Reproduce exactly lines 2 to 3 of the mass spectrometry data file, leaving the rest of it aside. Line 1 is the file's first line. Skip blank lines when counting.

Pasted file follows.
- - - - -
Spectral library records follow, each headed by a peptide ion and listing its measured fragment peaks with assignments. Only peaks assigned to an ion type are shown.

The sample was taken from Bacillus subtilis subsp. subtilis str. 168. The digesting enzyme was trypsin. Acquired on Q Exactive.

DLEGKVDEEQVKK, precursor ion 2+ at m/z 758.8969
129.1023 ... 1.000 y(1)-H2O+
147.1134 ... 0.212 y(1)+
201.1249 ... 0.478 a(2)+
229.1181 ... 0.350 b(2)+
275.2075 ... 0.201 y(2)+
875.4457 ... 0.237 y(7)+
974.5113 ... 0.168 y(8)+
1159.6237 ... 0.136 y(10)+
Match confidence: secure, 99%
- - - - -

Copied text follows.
The sample was taken from Bacillus subtilis subsp. subtilis str. 168. The digesting enzyme was trypsin. Acquired on Q Exactive.

DLEGKVDEEQVKK, precursor ion 2+ at m/z 758.8969